The fact that a Rays pitcher is among the contenders for the American League Rookie of the Year award isn't surprising. The fact that is it Jeff Niemann and not David Price is a bit surprising. Since being drafted in 2004, Niemann went from potential staff ace to potential middle reliever before "winning" the fifth starter's job this spring. Niemann leads the Rays in wins (9), a category that still has value in award voting. Over the past month, he's been the Rays best and most consistent starter.
Preseason prognosticators pegged David Price or Matt Wieters as the AL Rookie of the Year favorites. However, as we head into August, neither uber-prospect has lived up to the hype. Wieters is hitting .246/.301/.373 and has just nine extra base hits. Around these parts we've seen flashes of brilliance from Price, but overall it's been a work in progress. Price is 3-4 with a 4.86 ERA/5.04 FIP in 10 starts. He, like Wieters, has been worth 0.3 WAR so far. Both have the final two plus months to catch up, but here are my favorites for the award in no particular order.
- Gordon Beckham: We just saw Beckham and his ability to hit the ball this week. The guy should develop into an above average hitting third basemen. In his 167 plate appearances this year, he is hitting .286/.355/.422 with 14 extra base hits. Despite the nice offensive numbers, Beckham has been worth just 0.2 WAR because of below average defense. A short stop in college, Beckham has earned a negative -4.7 UZR at the hot corner.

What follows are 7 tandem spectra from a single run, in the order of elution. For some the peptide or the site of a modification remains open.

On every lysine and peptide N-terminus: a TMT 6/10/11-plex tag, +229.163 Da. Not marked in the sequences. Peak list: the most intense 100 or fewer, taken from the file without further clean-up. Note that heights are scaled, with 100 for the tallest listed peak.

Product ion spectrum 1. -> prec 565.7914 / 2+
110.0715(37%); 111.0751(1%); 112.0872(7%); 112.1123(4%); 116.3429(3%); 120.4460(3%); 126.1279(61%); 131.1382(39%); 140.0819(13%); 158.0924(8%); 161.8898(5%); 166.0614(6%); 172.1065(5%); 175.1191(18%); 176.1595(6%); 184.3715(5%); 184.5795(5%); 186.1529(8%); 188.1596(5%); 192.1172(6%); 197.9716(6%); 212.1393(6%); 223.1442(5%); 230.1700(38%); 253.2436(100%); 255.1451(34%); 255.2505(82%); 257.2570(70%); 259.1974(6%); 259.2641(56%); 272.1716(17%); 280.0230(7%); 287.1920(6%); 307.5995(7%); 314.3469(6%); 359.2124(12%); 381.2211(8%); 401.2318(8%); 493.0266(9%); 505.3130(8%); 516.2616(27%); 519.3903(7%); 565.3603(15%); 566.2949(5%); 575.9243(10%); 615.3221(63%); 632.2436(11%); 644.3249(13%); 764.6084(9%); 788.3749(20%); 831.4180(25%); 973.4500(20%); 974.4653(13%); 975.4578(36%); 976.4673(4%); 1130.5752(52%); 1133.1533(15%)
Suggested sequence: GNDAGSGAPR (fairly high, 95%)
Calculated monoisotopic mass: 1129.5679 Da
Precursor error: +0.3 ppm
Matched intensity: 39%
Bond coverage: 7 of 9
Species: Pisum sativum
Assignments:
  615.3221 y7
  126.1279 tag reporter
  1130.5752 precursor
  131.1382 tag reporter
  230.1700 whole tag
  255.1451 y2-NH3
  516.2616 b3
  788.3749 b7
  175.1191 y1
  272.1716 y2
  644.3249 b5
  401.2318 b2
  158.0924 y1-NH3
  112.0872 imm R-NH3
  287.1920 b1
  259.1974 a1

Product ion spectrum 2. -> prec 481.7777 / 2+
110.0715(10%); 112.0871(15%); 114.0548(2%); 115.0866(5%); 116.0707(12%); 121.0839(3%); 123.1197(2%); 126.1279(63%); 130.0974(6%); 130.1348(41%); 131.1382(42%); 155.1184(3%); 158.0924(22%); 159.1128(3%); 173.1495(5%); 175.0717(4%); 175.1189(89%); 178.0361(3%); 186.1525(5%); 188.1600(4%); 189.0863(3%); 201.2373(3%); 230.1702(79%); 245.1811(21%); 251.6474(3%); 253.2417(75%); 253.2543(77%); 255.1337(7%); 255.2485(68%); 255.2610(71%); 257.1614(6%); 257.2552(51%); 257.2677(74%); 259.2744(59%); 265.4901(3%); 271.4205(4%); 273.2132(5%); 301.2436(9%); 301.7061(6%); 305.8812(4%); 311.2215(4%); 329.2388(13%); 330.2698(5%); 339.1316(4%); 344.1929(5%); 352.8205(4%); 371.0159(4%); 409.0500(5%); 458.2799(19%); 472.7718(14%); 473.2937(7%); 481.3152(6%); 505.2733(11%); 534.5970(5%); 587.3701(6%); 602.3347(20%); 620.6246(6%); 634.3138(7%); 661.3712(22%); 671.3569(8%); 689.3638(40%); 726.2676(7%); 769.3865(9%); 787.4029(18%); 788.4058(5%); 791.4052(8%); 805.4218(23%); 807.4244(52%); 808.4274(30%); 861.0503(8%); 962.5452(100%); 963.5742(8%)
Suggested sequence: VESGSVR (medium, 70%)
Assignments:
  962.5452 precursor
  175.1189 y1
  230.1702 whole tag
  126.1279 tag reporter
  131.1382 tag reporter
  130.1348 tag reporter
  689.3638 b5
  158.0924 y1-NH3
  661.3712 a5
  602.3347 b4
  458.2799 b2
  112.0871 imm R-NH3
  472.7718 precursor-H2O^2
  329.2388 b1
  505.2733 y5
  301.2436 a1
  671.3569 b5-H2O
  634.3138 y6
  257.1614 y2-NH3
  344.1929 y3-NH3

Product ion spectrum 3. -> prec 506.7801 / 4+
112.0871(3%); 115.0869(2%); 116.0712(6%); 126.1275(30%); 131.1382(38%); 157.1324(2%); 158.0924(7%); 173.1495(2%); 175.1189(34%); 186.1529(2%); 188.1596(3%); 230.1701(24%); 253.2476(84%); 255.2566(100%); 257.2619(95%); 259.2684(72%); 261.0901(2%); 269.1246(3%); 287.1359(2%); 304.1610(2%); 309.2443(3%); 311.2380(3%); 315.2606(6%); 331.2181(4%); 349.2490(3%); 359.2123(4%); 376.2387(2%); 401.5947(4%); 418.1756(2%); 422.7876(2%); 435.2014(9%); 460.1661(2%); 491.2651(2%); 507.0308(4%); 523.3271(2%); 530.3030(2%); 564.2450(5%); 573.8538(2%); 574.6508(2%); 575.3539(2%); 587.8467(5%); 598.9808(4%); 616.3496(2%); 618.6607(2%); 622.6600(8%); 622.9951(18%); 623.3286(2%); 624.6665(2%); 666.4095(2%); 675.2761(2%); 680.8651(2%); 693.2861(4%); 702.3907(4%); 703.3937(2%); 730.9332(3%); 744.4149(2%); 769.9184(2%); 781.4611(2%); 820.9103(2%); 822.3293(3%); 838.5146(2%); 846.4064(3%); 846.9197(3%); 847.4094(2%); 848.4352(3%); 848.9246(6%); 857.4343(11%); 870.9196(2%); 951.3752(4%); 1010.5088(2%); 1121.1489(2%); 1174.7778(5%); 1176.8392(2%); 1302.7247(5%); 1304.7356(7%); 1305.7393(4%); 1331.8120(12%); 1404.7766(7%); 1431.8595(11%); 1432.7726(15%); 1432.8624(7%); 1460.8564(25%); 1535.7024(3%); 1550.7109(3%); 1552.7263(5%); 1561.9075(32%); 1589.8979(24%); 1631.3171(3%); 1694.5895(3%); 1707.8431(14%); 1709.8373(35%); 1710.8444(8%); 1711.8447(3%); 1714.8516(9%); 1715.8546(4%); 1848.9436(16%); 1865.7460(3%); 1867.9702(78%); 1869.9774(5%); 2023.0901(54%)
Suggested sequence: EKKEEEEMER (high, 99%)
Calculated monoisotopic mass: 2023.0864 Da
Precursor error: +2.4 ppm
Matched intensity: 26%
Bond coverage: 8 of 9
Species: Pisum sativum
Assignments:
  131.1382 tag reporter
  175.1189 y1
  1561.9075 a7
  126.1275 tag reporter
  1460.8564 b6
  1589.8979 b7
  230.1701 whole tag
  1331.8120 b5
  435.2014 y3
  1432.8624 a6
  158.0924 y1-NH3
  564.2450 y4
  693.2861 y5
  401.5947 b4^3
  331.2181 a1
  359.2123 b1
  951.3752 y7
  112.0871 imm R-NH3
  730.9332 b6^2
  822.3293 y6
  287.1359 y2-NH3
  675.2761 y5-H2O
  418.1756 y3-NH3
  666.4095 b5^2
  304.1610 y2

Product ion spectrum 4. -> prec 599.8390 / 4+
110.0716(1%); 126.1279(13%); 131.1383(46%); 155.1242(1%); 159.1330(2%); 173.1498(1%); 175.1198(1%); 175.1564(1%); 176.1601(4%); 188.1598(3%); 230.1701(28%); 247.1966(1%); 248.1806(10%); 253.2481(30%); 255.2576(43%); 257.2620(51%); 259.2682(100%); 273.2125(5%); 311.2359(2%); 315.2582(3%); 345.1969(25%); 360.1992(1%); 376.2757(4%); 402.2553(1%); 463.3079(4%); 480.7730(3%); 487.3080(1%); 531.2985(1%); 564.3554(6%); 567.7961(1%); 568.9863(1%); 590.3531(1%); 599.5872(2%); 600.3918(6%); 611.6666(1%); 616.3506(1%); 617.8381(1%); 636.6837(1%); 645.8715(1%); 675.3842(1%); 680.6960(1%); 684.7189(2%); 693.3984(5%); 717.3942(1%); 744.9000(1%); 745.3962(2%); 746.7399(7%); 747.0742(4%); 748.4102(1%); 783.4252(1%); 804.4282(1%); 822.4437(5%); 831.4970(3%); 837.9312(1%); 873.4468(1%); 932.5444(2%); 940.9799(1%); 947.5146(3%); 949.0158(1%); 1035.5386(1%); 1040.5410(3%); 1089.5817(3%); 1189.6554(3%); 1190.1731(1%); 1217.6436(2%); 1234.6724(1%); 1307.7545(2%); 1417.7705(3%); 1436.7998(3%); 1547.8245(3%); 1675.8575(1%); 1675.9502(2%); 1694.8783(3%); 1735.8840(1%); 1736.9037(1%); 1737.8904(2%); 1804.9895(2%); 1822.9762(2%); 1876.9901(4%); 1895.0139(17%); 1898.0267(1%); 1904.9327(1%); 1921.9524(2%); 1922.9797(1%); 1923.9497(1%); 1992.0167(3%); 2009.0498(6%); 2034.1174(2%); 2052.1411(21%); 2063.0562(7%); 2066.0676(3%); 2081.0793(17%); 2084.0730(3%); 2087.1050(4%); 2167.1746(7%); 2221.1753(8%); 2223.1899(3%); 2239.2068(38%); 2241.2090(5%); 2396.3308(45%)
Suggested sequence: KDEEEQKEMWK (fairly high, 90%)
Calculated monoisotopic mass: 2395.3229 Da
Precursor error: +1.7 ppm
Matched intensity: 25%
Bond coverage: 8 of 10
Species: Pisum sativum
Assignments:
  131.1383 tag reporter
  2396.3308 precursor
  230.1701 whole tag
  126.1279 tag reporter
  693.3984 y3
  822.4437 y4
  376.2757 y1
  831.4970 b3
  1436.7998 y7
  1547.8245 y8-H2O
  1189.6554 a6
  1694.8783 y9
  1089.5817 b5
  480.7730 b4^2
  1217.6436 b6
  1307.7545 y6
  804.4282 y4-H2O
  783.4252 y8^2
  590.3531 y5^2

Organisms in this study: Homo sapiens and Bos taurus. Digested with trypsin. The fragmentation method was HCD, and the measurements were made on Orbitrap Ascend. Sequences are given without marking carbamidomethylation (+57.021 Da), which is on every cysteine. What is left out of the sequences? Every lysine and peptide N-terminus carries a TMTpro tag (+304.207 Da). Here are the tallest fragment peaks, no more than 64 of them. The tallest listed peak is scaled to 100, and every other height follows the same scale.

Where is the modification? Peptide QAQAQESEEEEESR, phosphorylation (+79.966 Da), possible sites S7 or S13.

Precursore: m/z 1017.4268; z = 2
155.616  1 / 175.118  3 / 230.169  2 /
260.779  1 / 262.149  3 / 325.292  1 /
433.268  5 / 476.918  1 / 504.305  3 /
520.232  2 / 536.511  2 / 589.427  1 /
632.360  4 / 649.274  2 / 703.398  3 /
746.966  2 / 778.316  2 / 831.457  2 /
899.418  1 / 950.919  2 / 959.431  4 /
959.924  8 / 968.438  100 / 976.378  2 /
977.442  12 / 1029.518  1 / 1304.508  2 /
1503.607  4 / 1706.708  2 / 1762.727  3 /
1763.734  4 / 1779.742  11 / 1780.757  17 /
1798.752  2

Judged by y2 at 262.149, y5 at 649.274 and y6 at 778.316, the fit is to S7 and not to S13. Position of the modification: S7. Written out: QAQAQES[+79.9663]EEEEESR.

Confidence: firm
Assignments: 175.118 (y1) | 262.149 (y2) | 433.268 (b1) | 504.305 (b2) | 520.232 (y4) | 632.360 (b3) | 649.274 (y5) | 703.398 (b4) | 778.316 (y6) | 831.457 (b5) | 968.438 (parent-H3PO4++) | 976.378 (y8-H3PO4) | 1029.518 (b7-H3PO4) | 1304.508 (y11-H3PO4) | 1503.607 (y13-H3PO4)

- Brett Gardner: Known for his speed and defense, Gardner has put up solid numbers offensively for the Yankees this year. He is hitting .274/.351/.391 with 20 steals and five triples. Defensively, Gardner has lived up to the hype and his 8.8 UZR in center field is the forth best ranking among all Major League centerfielders with at least 500 innings played at the position. The surprising solid offense and the well above average defense has Gardner with a WAR of 2.0 making him more valuable than B.J. Upton, Jacoby Ellsbury, Adam Jones and well ahead of Vernon Wells(-1.0 WAR) in 2009.
- Nolan Reimold: Oh great, another young hitter with legit 30 home run power in the Orioles lineup. Sure Jones, Wieters, and Nick Markakis get most of the attention, but Riemold is a masher in his own right. Hitting .271/.352/.453, Reimold, has nine home runs in 216 plate appearances. He ISO is currently .182 after never dipping below .200 at any level of the minor leagues. While he is a force offensively, Reimold is basically a DH playing left field. Once Luke Scott vacates the DH position, Reimold and his -6.8 UZR in left field should fit nicely into the slot. The poor UZR has made him worth just 0.3 WAR.
- Elvis Andrus: Offensively there isn't much to like about Andrus's game. He's hitting just .256/.315/.346, but does have 19 steals. Defense is his calling card and he is really good at it. With a UZR of 7.0, Andrus has arguably been the AL's best defensive short stop. With Omar Vizquel as his mentor, Andrus should learn a few tricks that should keep him a top the UZR leaderboard for years to come. His 1.5 WAR puts him in my competition.